I didn't look at Mom, though I felt her eyes on me.
The door in the hatch above clanged open, and I heard Morgan's footsteps a moment before his boots came into view.
Unlike Gwydian, my cousin looked like the kind of man who controlled a human trafficking crime syndicate with blood sorcery. He was a modern day Viking—long hair the same wild white-blond as Mom's, and eyes that matched the hunting knife strapped to his thigh. His features were impassive, tanned from days on boats and bikes, killing whoever needed it to make Gwydian’s point. He thrummed with the vicious power that stopped conversations when he entered a room, though every iota of that brutality focused on our master.
Morgan ducked beneath the lintel, sparing a glance for me as he sidestepped the table. His eyes were expressionless as usual, but he glanced at the girl and back at me with a quick nod. I'd done a good job. He never spared me the truth when it was nasty.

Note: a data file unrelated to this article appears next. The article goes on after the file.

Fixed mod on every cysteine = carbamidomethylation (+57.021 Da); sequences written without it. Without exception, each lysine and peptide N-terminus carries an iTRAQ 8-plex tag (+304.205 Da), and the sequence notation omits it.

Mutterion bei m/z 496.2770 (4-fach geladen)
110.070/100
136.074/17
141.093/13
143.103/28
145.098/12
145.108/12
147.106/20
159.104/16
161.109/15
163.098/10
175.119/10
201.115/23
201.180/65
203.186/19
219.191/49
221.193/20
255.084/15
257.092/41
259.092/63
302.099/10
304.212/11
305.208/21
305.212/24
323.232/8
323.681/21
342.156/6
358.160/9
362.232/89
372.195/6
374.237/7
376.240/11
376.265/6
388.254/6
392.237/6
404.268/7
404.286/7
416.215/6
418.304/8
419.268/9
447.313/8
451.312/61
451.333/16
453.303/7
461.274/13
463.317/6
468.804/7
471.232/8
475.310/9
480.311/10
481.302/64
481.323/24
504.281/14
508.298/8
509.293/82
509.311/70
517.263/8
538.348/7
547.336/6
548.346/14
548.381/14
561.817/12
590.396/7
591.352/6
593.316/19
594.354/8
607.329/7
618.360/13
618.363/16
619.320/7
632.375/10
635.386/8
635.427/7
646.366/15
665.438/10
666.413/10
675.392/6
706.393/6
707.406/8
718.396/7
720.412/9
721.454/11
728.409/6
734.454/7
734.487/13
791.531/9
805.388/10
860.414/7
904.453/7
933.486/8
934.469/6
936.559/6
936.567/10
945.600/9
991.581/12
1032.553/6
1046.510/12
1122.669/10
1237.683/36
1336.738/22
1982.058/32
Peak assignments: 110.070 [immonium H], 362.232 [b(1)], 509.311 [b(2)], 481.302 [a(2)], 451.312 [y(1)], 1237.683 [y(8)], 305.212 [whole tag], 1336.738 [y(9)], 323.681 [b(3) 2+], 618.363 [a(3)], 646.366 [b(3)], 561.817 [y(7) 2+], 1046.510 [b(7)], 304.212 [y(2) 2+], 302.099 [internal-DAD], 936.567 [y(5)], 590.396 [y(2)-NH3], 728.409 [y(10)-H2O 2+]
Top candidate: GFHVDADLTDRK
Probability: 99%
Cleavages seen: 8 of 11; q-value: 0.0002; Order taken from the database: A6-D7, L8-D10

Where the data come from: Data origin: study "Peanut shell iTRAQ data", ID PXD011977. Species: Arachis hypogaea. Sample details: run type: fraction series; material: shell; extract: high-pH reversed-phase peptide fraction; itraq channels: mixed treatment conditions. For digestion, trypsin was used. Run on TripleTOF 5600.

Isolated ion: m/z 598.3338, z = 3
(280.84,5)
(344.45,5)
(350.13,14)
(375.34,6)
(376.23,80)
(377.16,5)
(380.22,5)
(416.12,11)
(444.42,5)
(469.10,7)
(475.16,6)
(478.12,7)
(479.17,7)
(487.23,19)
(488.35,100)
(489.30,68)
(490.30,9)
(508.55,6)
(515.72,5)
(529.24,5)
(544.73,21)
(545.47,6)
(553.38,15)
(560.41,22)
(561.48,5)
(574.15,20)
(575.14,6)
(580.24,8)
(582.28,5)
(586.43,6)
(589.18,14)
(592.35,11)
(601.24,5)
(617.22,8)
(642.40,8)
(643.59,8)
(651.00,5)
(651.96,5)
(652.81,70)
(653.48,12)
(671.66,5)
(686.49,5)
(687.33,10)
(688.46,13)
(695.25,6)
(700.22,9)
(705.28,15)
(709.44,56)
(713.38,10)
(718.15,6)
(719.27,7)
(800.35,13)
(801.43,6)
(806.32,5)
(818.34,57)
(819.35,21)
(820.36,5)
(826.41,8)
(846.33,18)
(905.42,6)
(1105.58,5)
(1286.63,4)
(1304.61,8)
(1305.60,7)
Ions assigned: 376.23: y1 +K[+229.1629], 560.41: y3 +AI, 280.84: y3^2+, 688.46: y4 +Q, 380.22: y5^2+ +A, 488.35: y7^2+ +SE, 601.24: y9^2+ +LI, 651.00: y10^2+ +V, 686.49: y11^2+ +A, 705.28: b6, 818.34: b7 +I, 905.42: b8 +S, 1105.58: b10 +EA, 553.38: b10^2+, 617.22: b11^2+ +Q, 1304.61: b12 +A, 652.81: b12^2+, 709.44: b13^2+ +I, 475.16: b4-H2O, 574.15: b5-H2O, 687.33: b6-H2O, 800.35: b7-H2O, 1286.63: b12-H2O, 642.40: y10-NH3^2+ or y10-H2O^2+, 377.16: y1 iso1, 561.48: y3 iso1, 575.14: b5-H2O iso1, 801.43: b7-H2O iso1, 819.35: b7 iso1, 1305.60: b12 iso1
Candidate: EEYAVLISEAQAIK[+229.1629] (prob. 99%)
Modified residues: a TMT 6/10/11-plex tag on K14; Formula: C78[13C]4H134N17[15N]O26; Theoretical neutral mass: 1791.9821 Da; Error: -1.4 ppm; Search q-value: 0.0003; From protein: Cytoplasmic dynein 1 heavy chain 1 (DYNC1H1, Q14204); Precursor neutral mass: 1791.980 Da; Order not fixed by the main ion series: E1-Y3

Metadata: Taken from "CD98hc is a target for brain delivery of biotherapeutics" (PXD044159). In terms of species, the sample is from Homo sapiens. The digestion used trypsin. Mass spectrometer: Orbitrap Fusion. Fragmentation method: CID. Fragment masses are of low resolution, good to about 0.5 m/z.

He continued around the table in a few long strides, passing Mom without a glance. Gwydian's gentle gaze looked almost proud.
"How's the bay tonight?" Gwydian asked.
Morgan waited a beat. "Quiet," he said. "The harbor lights are dark, as you ordered."
Gwydian was nodding, already redirecting his attention to Mom. He beckoned again, and I tensed. Unease zipped down my spine—I didn't like that expression. It was too close to triumph. Very little gave him that much pleasure.
Mom's jaw tightened, but she approached him.
"And Helena," he said.
I wanted to drop the bowl. Actually, I wanted to fling it in Gwydian's face, grab dad's gun, and fire a couple bullets into his skull. But I would never get that far. He'd take control of me before I even lifted the gun. I didn't want to think about whose blood he would make me drain instead.
I didn't look up until I stood right in front of him. My work boots put us at eye-level. His, hazel and deep with fondness. Mine, amber-gray and, no doubt, burning with hatred.
He reached up and tweaked my chin. "Cheers, love."
I didn't say, "You're welcome.” He wasn't.
The bowl lightened in my grasp as Gwydian hefted it. I sprang away, the hair on my neck standing, lip curled as if I were about to growl. Mom's fingers closed around my arm, tugging me against her side. She was strong—shorter than me, which I still wasn't used to, but what mass she had was honed from years of desperate fighting. She tilted her head to whisper at me.